Publish date: September 4th 2007
Pages no: 288
Edition language: English
, Biography Memoir
, Mental Health
, Mental Illness
The most I knew about Walter Freeman, the neurosurgeon who popularized the use of lobotomies with an ice pick, was that he once held a conference in which he poured out a box filled with Christmas cards from the families of his former patients. He did this in response to criticism about his techniqu...
This book kicked my ass. Seriously. I've got that Schindler's List feeling in my stomach right now. Author Howard Dully was a "rambunctious" kid growing up in San Jose in the mid-1950's. His neatfreak stepmother could never seem to get him to remember to wash his hands when he came in from outside,...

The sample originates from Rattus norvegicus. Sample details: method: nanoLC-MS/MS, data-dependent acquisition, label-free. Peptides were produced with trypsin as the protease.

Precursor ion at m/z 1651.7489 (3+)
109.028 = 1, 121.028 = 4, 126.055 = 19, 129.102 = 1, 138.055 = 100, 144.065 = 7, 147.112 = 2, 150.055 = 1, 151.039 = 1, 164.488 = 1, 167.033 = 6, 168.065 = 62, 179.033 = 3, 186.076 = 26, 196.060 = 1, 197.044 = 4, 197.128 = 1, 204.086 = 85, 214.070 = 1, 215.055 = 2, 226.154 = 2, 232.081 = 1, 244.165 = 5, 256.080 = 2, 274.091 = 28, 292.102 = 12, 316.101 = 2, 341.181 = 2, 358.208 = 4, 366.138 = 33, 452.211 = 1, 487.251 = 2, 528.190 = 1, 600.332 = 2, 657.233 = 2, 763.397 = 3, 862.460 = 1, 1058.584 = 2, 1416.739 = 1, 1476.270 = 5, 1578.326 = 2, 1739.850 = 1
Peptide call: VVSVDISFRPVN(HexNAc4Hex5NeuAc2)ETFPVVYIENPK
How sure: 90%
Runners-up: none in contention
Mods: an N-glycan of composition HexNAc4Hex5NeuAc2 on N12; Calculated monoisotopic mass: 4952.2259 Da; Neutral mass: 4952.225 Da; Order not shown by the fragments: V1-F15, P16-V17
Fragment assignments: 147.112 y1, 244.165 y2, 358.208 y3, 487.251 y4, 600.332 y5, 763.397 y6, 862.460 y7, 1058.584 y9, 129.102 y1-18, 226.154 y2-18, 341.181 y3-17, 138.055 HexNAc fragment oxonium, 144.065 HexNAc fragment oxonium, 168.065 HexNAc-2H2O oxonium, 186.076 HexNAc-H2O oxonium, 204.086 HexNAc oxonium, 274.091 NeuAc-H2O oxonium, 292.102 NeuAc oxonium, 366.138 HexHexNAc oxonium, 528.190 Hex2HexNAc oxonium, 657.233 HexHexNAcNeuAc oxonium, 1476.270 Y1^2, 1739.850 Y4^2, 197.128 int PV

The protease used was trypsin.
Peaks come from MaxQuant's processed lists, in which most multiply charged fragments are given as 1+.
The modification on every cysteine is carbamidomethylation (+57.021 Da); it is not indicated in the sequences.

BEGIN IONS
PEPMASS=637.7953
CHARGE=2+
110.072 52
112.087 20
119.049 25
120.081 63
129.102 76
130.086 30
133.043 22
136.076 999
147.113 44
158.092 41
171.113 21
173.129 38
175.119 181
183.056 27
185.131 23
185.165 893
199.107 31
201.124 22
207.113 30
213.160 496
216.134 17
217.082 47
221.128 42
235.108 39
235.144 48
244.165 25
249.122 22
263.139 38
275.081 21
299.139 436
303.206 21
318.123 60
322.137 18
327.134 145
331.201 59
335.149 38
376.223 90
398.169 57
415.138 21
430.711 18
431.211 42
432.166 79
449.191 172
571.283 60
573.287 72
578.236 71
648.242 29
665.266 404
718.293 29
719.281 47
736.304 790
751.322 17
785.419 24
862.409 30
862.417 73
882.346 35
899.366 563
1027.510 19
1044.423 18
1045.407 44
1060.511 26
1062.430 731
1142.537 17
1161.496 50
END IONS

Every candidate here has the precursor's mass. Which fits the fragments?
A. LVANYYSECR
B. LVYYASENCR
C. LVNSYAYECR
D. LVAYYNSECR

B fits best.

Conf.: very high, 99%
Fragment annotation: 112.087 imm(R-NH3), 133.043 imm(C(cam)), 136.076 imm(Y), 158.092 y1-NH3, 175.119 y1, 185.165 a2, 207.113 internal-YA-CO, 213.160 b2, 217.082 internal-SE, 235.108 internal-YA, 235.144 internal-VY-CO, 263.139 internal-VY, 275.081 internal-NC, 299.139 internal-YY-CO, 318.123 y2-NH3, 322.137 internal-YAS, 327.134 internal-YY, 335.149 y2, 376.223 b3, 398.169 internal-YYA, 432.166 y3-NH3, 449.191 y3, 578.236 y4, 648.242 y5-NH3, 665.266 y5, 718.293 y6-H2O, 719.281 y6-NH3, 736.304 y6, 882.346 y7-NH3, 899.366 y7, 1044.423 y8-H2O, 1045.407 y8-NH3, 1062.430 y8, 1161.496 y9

This book was really good up until halfway through. I was so interested in the story of Howard's life up until the lobotomy and then as soon as it was over with I was kind of like "huh? so that was it? just those ten minutes and his life was ruined? that sucks..."After he had the operation, it goes ...
This book was fairly terrible. I was only intrigued when they talked about the statistics of lobotomies and some of the history. The story this man tells is repetitive, boring and a little unbelievable - as in... I have heard this before. I wouldn't recommend this to anyone... I couldn't even finish...
Like countless others, I heard Howard Dully's My Lobotomy on NPR in November, 2005. This was the second time I've ever stayed in the car when I got home or pulled to the side of the road to finish listening to a program. (Notably, the other piece, Remorse: The 14 Stories of Eric Morse was also produ...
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